5 Cars Ahead of Their Time
Updated September 20, 2015
The motoring industry, like many other industries, abides by certain trends. Many ideas which appear unpopular during certain time periods often find a resurgence in later years. Ten years ago, many average motorists opted for large premium off-roaders to ferry their 2.4 children to school. Nowadays though, more fuel efficient crossover vehicles along the lines of the Nissan Qashqai are popular amongst those same buyers.
Of course, certain vehicles were ahead of the game and would have proved immensely more popular if produced during a later time period. Naturally, many used examples exist amongst the global car sales network, but imagine the potential if the following five vehicles were produced a decade later.
5 – Nissan Figaro.
Based on the humble Nissan Micra, the Figaro was certainly ahead of the game. The retro styling would have lived to a much higher potential if released at the dawn of the new Millennium, whereby the new Mini and Fiat 500 capitalized on a growing retro design market. Although the Figaro was exclusive to the Japanese market in 1991, many Irish and British buyers sought after grey imported used examples. With only 20,000 units produced, the Figaro was certainly not a mass produced model. However, had this been released in 2001 worldwide, the potential for a major success would have been astonishing.
4 – Audi A2.
Currently, the race for supreme fuel economy and a premium badge is a highly successful business model in Europe. Audi’s A1, based on the current Volkswagen Polo, is a perfect example of how a premium badge and added luxury can make downsizing appealing. Audi was ahead of the game in 1999 with the A2 though. Branded as a design exercise by many motoring critics, the A2 has a timeless design, which still appears fresh in 2014. Furthermore, the fuel economy was rather spectacular for the time, and even by today’s standards. Only 176,377 units were produced due to the questionable avant-garde styling at the time. Time has been rather kind to the A2 though, with resale values remaining remarkably high. One can simply imagine the potential of this vehicle if it appeared at the beginning of this decade.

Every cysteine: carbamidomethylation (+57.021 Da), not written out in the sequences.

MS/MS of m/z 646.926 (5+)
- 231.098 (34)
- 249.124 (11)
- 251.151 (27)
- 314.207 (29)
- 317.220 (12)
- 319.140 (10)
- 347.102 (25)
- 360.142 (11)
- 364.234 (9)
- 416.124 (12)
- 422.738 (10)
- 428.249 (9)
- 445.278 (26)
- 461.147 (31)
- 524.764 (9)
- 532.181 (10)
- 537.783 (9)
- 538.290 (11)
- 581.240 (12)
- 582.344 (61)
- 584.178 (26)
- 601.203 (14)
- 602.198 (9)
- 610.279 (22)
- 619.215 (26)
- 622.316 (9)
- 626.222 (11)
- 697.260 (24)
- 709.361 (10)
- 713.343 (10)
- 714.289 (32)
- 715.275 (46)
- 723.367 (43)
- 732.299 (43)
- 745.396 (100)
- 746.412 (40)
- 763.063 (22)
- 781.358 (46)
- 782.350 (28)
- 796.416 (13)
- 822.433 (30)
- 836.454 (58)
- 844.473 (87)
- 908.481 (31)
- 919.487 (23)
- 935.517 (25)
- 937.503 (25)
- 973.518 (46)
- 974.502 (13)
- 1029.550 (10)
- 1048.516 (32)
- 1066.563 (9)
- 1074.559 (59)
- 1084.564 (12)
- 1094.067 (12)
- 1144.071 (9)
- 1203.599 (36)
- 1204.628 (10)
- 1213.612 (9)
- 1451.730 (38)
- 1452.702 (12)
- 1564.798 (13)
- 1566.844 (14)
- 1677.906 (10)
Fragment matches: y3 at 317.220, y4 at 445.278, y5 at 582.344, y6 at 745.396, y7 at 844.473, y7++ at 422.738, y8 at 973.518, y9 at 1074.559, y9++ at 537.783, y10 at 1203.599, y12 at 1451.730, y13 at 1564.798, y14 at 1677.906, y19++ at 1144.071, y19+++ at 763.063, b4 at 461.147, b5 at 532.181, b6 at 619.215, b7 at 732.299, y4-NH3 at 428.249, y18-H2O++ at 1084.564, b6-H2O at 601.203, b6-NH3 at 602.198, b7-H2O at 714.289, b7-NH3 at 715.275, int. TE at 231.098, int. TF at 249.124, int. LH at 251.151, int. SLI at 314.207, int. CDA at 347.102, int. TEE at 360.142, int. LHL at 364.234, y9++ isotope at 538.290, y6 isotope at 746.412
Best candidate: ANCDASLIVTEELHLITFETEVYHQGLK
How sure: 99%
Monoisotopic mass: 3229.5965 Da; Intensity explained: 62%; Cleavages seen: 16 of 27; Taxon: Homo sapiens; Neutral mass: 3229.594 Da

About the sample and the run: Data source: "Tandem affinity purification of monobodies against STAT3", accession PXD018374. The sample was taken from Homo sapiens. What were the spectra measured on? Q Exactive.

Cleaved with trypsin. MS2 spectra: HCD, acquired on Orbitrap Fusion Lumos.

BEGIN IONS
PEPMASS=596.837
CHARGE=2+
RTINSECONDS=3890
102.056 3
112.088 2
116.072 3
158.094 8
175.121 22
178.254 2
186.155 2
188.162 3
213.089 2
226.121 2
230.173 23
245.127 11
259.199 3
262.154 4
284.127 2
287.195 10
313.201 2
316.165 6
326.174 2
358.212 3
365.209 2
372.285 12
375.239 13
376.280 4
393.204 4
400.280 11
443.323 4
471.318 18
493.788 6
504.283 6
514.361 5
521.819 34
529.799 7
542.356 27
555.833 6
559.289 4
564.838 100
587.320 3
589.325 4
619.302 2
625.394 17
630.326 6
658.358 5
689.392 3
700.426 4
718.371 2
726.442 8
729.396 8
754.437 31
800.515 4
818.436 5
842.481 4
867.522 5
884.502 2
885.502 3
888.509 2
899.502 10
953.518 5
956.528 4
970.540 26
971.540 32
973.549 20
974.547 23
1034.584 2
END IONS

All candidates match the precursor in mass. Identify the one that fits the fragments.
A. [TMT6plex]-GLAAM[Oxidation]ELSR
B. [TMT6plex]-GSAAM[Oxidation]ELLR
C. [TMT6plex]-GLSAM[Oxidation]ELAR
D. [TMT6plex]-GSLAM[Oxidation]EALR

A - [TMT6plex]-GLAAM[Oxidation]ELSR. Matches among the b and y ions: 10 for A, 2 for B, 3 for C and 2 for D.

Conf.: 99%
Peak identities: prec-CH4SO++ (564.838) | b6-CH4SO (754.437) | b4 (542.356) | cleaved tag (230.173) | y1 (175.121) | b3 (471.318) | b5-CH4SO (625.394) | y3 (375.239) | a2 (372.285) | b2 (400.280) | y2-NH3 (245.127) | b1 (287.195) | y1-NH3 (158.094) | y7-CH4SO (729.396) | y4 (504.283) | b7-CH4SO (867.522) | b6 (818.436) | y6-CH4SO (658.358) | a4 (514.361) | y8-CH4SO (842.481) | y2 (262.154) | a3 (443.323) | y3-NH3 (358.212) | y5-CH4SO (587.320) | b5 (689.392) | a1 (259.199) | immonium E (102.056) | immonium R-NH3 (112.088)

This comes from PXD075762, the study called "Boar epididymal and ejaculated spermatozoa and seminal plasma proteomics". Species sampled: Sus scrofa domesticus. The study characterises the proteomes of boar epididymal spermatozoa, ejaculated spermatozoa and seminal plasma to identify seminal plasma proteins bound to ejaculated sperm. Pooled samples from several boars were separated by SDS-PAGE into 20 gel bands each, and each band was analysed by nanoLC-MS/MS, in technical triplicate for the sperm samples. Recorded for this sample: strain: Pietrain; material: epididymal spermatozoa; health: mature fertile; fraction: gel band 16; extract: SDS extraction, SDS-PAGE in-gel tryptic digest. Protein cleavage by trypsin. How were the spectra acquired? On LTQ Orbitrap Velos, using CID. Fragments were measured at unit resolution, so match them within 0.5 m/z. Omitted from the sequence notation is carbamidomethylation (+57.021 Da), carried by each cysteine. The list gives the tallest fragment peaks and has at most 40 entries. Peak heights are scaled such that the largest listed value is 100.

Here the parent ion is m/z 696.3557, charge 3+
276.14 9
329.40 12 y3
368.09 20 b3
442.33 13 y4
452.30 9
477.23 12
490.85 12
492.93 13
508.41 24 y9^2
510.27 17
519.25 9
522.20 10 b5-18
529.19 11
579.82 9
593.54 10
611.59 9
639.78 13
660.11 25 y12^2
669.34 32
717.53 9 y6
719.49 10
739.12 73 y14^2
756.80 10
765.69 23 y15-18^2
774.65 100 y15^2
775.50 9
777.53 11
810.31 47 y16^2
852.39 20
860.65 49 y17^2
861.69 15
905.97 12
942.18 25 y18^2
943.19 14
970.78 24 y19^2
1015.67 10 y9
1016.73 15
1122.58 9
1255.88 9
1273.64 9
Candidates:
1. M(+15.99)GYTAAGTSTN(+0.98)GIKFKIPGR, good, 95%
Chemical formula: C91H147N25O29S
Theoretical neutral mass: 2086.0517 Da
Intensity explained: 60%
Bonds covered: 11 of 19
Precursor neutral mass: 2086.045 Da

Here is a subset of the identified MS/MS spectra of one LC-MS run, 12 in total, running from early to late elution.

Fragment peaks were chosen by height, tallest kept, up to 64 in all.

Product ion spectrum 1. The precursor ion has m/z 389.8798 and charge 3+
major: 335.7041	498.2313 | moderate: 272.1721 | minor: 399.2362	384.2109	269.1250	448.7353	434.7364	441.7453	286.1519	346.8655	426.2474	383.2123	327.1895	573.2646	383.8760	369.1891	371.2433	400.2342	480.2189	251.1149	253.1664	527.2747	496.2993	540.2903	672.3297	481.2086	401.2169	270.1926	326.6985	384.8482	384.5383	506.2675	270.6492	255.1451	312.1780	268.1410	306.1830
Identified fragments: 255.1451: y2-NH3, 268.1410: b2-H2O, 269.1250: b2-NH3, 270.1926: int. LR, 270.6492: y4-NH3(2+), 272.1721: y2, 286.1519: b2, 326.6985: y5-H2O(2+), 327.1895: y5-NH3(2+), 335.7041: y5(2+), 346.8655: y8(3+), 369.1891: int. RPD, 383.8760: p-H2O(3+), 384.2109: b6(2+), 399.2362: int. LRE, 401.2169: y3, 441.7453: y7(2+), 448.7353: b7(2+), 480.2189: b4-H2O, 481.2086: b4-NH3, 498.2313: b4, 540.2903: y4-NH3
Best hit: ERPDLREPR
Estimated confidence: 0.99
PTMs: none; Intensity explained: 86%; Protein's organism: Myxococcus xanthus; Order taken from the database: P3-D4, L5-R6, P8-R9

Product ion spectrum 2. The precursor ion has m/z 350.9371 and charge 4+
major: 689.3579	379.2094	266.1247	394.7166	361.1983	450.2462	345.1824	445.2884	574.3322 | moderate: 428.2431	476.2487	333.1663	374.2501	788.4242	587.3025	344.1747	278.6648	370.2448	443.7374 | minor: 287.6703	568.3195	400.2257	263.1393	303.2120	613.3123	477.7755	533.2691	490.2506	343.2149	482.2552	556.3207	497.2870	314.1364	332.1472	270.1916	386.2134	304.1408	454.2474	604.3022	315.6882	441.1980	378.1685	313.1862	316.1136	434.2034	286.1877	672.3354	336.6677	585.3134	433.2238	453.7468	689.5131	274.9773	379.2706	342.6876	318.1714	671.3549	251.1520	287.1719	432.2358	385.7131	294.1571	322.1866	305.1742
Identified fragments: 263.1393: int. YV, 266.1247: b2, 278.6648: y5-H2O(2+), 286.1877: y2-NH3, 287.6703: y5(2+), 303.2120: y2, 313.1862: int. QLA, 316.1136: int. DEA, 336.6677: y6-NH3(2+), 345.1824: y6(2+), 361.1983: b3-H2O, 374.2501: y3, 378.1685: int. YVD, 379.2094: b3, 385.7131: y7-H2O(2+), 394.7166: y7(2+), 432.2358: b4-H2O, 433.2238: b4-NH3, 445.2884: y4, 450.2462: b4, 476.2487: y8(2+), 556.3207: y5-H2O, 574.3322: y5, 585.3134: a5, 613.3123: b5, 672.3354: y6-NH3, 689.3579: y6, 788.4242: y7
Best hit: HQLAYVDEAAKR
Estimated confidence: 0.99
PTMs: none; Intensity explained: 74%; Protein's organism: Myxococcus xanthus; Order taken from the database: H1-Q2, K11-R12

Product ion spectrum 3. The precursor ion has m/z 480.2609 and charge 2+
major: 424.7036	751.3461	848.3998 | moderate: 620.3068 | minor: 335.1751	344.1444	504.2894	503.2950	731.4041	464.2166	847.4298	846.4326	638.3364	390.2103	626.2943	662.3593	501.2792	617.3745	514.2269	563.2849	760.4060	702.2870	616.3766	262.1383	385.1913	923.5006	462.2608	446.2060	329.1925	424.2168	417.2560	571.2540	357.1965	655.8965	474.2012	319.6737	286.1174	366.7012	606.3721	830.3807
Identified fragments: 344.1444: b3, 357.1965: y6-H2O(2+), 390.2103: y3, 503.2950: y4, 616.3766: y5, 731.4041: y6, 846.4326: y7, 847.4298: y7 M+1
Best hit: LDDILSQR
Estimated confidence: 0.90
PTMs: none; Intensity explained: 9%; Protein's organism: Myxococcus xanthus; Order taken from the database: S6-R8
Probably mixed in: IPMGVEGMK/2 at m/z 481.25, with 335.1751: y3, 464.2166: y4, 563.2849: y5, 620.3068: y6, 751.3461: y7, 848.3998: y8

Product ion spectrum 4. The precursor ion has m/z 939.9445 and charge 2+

3 – Honda Insight.
The current generation Honda Insight certainly is a rather more practical and successful model. However the first generation enjoyed rather disappointing sales figures. A poor 17,020 units fell rather short of Honda’s expectations, although the market was simply not ready for the futuristic hybrid technology. Only once the second generation Toyota Prius captured the market’s attention did the Insight seem rather more attractive. Styling in hindsight appears rather interesting and appealing, however contemporary critics rendered it a design cue similar to that of an artist’s interpretation of the distant future. As figures proved, the second generation which was released in 2009 was far more satisfactory. The world simply wasn’t ready for the Insight in 1999.
2 – Jensen Interceptor.
Hailed a remarkable achievement by many classic car fans, the Jensen Interceptor was certainly ahead of its time. The Interceptor was essentially the Audi Quattro, fourteen years before the rally legend’s conception. Jensen’s remarkable V8 monster was the first production car of its kind with four-wheel drive. As a result, handling was remarkable and power delivery splendid thanks to the Chrysler sourced V8 power-train. Original production ceased in 1976 due to poor sales and a diminished recession-bitten market. Had it been released at the dawn of the 1980’s though, the story may have been rather different. Despite the minuscule 6,408 units produced between 1966 and 1976, the Interceptor became the stuff of legend.
1 – NSU Ro 80.
There were two reasons for the failure of the futuristic NSU. Firstly, the woeful reliability from the Wankel engine, and because it was just too futuristic. Innovative features included: four separate disc brakes, MacPherson struts at the front and semi-trailing arms at the rear, a futuristic design with minimal drag coefficiency, a Wankel engine and a three-speed semi-automatic gearbox – all of which were unavailable on contemporary rivals. With a lifespan between 1967 and 1977 and 37,400 units produced, the NSU Ro 80 featured many design cues associated with cars from the late 70’s to early 80’s. Of course, such technology began to become readily available in the 80’s, so improved reliability and a decade delay would have suited the Ro 80 much better. In fact, the merging into the Volkswagen group to create Audi spawned the brilliant 1982 Audi 100. Furthermore, Mazda later perfected the Wankel engine design in their RX7.
*This Post was Sponsored by carpoint.com.au*
Categories: Gear Grinding